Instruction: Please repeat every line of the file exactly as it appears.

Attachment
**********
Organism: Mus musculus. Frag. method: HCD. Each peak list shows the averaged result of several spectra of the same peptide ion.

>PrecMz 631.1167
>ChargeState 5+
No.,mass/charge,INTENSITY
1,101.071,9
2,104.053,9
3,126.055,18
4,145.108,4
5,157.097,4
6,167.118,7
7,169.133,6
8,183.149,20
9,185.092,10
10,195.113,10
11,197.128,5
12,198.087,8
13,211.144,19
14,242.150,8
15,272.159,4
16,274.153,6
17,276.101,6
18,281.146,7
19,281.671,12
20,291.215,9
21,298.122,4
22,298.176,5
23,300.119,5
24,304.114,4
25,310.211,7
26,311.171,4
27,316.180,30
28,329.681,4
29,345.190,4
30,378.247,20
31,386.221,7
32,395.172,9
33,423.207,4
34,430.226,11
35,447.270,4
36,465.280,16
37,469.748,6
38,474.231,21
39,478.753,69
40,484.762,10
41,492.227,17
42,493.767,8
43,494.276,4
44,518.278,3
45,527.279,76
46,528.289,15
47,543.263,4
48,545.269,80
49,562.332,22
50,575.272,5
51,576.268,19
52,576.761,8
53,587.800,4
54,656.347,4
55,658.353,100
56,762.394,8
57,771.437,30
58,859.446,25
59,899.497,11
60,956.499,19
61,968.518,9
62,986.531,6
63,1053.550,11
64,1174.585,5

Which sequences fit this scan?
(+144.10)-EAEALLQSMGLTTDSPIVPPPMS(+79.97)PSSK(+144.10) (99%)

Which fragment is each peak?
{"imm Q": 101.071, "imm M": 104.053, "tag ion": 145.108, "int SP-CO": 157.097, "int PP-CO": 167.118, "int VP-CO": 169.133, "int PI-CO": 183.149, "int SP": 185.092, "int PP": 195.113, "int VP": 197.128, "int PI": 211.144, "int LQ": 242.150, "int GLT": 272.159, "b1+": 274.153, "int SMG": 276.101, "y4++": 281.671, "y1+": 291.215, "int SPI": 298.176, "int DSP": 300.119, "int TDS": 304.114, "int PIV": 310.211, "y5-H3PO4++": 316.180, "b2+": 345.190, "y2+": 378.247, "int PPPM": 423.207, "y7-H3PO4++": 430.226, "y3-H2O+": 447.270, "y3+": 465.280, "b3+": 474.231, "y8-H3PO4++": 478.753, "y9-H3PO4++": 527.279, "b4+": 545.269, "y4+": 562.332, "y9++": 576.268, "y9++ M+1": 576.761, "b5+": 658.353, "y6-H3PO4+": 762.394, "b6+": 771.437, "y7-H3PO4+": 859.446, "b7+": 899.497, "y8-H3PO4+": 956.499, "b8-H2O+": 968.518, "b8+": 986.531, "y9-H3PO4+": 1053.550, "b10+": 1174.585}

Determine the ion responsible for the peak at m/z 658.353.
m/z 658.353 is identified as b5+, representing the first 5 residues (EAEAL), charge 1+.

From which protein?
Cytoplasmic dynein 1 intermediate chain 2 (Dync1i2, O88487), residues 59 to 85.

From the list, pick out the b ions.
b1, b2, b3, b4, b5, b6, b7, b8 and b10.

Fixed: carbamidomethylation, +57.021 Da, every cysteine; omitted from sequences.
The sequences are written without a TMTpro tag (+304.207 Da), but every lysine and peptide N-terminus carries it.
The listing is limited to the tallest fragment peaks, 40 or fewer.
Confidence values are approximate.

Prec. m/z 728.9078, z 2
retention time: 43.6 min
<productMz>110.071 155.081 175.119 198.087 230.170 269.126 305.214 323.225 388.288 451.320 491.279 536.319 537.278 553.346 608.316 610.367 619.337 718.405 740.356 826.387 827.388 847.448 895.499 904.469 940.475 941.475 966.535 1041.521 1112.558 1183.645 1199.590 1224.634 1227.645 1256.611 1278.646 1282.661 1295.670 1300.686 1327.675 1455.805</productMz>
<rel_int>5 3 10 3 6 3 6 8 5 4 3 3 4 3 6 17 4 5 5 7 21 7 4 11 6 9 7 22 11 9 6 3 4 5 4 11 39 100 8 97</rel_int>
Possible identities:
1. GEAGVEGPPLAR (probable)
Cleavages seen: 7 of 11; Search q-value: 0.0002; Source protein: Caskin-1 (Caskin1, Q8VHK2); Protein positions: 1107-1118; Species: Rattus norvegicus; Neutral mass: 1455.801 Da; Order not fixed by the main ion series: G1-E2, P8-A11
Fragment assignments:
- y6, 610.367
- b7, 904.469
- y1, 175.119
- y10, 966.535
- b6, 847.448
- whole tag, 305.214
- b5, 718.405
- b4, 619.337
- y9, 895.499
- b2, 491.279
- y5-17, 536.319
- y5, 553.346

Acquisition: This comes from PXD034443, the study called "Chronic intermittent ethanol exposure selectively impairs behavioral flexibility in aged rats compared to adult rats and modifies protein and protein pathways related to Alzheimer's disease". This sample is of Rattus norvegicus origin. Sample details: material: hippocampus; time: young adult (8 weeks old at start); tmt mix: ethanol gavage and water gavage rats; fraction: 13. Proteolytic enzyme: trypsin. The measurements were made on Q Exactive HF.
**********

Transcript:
Organism: Mus musculus. Frag. method: HCD. Each peak list shows the averaged result of several spectra of the same peptide ion.

>PrecMz 631.1167
>ChargeState 5+
No.,mass/charge,INTENSITY
1,101.071,9
2,104.053,9
3,126.055,18
4,145.108,4
5,157.097,4
6,167.118,7
7,169.133,6
8,183.149,20
9,185.092,10
10,195.113,10
11,197.128,5
12,198.087,8
13,211.144,19
14,242.150,8
15,272.159,4
16,274.153,6
17,276.101,6
18,281.146,7
19,281.671,12
20,291.215,9
21,298.122,4
22,298.176,5
23,300.119,5
24,304.114,4
25,310.211,7
26,311.171,4
27,316.180,30
28,329.681,4
29,345.190,4
30,378.247,20
31,386.221,7
32,395.172,9
33,423.207,4
34,430.226,11
35,447.270,4
36,465.280,16
37,469.748,6
38,474.231,21
39,478.753,69
40,484.762,10
41,492.227,17
42,493.767,8
43,494.276,4
44,518.278,3
45,527.279,76
46,528.289,15
47,543.263,4
48,545.269,80
49,562.332,22
50,575.272,5
51,576.268,19
52,576.761,8
53,587.800,4
54,656.347,4
55,658.353,100
56,762.394,8
57,771.437,30
58,859.446,25
59,899.497,11
60,956.499,19
61,968.518,9
62,986.531,6
63,1053.550,11
64,1174.585,5

Which sequences fit this scan?
(+144.10)-EAEALLQSMGLTTDSPIVPPPMS(+79.97)PSSK(+144.10) (99%)

Which fragment is each peak?
{"imm Q": 101.071, "imm M": 104.053, "tag ion": 145.108, "int SP-CO": 157.097, "int PP-CO": 167.118, "int VP-CO": 169.133, "int PI-CO": 183.149, "int SP": 185.092, "int PP": 195.113, "int VP": 197.128, "int PI": 211.144, "int LQ": 242.150, "int GLT": 272.159, "b1+": 274.153, "int SMG": 276.101, "y4++": 281.671, "y1+": 291.215, "int SPI": 298.176, "int DSP": 300.119, "int TDS": 304.114, "int PIV": 310.211, "y5-H3PO4++": 316.180, "b2+": 345.190, "y2+": 378.247, "int PPPM": 423.207, "y7-H3PO4++": 430.226, "y3-H2O+": 447.270, "y3+": 465.280, "b3+": 474.231, "y8-H3PO4++": 478.753, "y9-H3PO4++": 527.279, "b4+": 545.269, "y4+": 562.332, "y9++": 576.268, "y9++ M+1": 576.761, "b5+": 658.353, "y6-H3PO4+": 762.394, "b6+": 771.437, "y7-H3PO4+": 859.446, "b7+": 899.497, "y8-H3PO4+": 956.499, "b8-H2O+": 968.518, "b8+": 986.531, "y9-H3PO4+": 1053.550, "b10+": 1174.585}

Determine the ion responsible for the peak at m/z 658.353.
m/z 658.353 is identified as b5+, representing the first 5 residues (EAEAL), charge 1+.

From which protein?
Cytoplasmic dynein 1 intermediate chain 2 (Dync1i2, O88487), residues 59 to 85.

From the list, pick out the b ions.
b1, b2, b3, b4, b5, b6, b7, b8 and b10.

Fixed: carbamidomethylation, +57.021 Da, every cysteine; omitted from sequences.
The sequences are written without a TMTpro tag (+304.207 Da), but every lysine and peptide N-terminus carries it.
The listing is limited to the tallest fragment peaks, 40 or fewer.
Confidence values are approximate.

Prec. m/z 728.9078, z 2
retention time: 43.6 min
<productMz>110.071 155.081 175.119 198.087 230.170 269.126 305.214 323.225 388.288 451.320 491.279 536.319 537.278 553.346 608.316 610.367 619.337 718.405 740.356 826.387 827.388 847.448 895.499 904.469 940.475 941.475 966.535 1041.521 1112.558 1183.645 1199.590 1224.634 1227.645 1256.611 1278.646 1282.661 1295.670 1300.686 1327.675 1455.805</productMz>
<rel_int>5 3 10 3 6 3 6 8 5 4 3 3 4 3 6 17 4 5 5 7 21 7 4 11 6 9 7 22 11 9 6 3 4 5 4 11 39 100 8 97</rel_int>
Possible identities:
1. GEAGVEGPPLAR (probable)
Cleavages seen: 7 of 11; Search q-value: 0.0002; Source protein: Caskin-1 (Caskin1, Q8VHK2); Protein positions: 1107-1118; Species: Rattus norvegicus; Neutral mass: 1455.801 Da; Order not fixed by the main ion series: G1-E2, P8-A11
Fragment assignments:
- y6, 610.367
- b7, 904.469
- y1, 175.119
- y10, 966.535
- b6, 847.448
- whole tag, 305.214
- b5, 718.405
- b4, 619.337
- y9, 895.499
- b2, 491.279
- y5-17, 536.319
- y5, 553.346

Acquisition: This comes from PXD034443, the study called "Chronic intermittent ethanol exposure selectively impairs behavioral flexibility in aged rats compared to adult rats and modifies protein and protein pathways related to Alzheimer's disease". This sample is of Rattus norvegicus origin. Sample details: material: hippocampus; time: young adult (8 weeks old at start); tmt mix: ethanol gavage and water gavage rats; fraction: 13. Proteolytic enzyme: trypsin. The measurements were made on Q Exactive HF.